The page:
Wed, 2010-08-25 - Thu, 2010-08-26
The Committee convened its own conference within the 21st International Congress of the Historical Sciences in Amsterdam on 25-26 August 2010.
The events leading to and arising from the Second World War, both in its European and Pacific theaters, span two decades. Fascist and imperial projects of territorial expansion and colonial domination, the exportation of political and ideological models, the reconstruction of defeated nations under the supervision of their victors, took various forms, with different levels of constraints and violence inflicted. Occupation of vast territories and areas, and even of entire nations by foreign armies and civilian authorities has been, a central constellation of the international order of the 1930s and 1940s. To a greater extent even than during and after the First World War, the post-Second World War order was determined by experiences shaped by foreign occupation: ideological commitments and affiliations, economic exploitation, social and cultural deprivation, population displacement, and resistance. Occupation delegitimated certain political regimes and vindicated others, thereby conditioning the emergence of new nation states: the independence of former colonies, the adoption of post-fascist regimes by a communist or liberal-parliamentarian system of government, and the exacerbation of national and ethnic conflicts. A common discussion on the nature and impact of the experience of occupation therefore addresses the central ambition of the International Committee for the History of the Second World War to encourage the study of these events in their widest chronological and geographical contexts.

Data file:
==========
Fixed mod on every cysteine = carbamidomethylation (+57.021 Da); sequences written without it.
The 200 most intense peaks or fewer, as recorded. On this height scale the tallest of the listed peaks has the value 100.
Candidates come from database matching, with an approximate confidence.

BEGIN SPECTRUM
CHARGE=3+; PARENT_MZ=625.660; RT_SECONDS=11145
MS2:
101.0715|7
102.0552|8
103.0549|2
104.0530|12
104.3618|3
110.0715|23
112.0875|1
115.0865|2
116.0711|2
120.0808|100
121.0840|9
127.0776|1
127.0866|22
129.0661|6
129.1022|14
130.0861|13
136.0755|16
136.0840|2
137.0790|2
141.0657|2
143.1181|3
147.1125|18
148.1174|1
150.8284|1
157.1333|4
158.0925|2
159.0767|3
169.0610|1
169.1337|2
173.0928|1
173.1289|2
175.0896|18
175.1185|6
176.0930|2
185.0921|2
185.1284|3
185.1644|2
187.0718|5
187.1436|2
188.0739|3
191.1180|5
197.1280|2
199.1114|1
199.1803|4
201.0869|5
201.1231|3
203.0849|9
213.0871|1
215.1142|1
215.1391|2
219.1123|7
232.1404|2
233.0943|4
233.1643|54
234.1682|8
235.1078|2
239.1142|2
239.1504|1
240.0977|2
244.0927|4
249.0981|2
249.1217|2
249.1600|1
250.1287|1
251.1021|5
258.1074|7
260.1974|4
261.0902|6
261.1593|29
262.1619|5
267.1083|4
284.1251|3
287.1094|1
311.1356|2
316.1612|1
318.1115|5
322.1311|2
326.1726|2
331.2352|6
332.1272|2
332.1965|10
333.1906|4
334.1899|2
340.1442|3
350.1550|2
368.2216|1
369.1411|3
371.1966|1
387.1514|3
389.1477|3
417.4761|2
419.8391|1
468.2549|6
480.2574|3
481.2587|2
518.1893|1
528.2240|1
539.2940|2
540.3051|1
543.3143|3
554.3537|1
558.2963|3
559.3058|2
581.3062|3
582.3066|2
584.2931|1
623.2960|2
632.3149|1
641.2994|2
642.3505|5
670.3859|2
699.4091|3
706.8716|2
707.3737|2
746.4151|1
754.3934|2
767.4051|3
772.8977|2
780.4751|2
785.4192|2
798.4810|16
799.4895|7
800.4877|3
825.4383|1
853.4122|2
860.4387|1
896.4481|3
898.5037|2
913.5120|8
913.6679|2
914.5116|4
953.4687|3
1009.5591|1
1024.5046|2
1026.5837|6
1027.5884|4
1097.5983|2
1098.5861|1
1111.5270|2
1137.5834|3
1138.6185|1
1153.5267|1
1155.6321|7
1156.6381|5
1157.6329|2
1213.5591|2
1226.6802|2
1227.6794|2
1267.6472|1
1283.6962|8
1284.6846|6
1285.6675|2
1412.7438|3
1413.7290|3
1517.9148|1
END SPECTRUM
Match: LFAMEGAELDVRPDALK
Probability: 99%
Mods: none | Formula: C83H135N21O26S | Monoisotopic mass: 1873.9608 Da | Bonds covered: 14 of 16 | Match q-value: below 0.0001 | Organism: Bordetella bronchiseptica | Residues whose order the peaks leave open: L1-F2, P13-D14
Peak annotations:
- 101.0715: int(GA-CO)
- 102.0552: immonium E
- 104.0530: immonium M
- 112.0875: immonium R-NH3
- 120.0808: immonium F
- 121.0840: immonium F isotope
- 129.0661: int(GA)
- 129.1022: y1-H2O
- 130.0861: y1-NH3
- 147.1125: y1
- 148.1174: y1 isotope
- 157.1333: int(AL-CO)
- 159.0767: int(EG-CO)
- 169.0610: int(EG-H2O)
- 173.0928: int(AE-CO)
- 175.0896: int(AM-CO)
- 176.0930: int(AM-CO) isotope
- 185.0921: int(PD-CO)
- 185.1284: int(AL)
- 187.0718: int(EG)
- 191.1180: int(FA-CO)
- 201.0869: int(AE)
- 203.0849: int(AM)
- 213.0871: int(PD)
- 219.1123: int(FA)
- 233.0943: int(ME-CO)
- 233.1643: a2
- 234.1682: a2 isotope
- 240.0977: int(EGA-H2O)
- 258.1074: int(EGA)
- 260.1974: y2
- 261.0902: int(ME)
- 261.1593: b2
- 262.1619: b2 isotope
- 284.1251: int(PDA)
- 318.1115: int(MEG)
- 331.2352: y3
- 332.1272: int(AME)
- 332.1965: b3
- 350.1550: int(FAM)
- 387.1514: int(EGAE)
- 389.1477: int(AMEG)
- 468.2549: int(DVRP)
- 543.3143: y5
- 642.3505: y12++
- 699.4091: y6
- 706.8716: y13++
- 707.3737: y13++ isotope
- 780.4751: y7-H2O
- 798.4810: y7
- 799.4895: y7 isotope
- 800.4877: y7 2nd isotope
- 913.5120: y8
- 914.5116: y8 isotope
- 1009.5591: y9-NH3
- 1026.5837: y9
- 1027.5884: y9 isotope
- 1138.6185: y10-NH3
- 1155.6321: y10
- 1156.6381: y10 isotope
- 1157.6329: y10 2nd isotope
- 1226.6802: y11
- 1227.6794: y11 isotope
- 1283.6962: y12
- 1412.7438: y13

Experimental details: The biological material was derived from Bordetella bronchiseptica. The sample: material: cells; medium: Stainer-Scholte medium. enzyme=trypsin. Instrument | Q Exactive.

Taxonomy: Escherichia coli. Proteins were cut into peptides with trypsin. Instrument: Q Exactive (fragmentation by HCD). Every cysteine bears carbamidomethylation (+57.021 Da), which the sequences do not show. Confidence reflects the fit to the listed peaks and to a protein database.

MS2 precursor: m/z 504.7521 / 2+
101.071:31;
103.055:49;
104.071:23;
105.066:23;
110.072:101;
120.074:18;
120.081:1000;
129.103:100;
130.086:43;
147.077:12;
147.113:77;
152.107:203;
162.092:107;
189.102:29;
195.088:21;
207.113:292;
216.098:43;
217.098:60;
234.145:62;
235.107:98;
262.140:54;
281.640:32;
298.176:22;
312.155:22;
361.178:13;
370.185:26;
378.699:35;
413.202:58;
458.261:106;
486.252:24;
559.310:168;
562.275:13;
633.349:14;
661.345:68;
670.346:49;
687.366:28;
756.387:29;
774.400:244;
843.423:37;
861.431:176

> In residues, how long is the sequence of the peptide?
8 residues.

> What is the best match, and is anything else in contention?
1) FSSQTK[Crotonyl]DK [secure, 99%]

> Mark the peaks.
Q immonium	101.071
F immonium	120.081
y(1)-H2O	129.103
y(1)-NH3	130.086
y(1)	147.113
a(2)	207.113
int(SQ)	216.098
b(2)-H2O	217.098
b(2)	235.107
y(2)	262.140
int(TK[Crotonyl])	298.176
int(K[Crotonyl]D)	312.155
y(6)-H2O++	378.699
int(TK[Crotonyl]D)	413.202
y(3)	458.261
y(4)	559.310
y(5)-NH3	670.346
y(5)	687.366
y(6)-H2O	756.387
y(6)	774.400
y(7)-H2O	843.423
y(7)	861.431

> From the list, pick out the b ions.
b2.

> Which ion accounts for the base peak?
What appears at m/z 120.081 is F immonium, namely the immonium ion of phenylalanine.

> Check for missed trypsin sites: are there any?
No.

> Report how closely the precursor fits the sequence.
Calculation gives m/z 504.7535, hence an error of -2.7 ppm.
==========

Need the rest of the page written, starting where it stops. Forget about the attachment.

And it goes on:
The conference will focus on three main themes:
• Occupation: its definition, nature in different war zones and status in international law.
• The impact of occupation on civilians population
• The impact of occupation on the legitimacy of former political authorities, national and resistance movements.
In each of the panels, the organisers encourage comparisons between the European, Atlantic and the Pacific theaters of war.
Dr. Tanja Penter: Local memory on war, German occupation and Soviet postwar experiences in the Donbass region – results of an oral history project (2001-2007)
Dr. Dieter Pohl: German and Japanese Wars of Extermination 1937/41-1943
Dr Remco Raben & Professor Dr. Peter Romijn: “Friendly occupations” – Post-World War II interim military rule in Western Europe and Southeast Asia compared
Prof. Guido Samarani: Italian POWS and Internees in Occupied China, 1943-1945. An Historical Assessment
Professor Joan Beaumont: The Japanese building of the Thai-Burma railway; the perspective from Thailand
Professor Dr. Chad Denton: "Mobilizing" Metal in Wartime France: Economic collaboration and everyday life
Dr Diane Grillere: Le sud de la France sous l’occupation italienne de 1940 à 1943
Professor Dr. Kumiko Haba: The Origin of the Cold War and Hungary from 1947-1948
Dr. Michael Kim: Labor Mobilization under Occupation Regimes: The Imaginary of Compulsory Labor Service in Late Colonial Korea
Mr. Takuma Melber: Living between coercive collaboration and resistance: The Overseas Chinese community in Malaya and Singapore under the rising sun
War and Occupation
Dr. Jochen Boehler: War of Extermination - When did it begin and where dit it happen?
Professor Ping Bu: A Research Report on Japanese Use of Chemical Weapons During the Second World War
Professor. Dr. Gerhard Hirschfeld: Political Lessons or Cultural Images? The Impact of the First World War on 'Hitler's Europe
Professor Dekun Hu: Japan’s Policy (1937—1945)on the Battlefield behind Enemy Lines of CPC in the Japanese Occupied Areas in China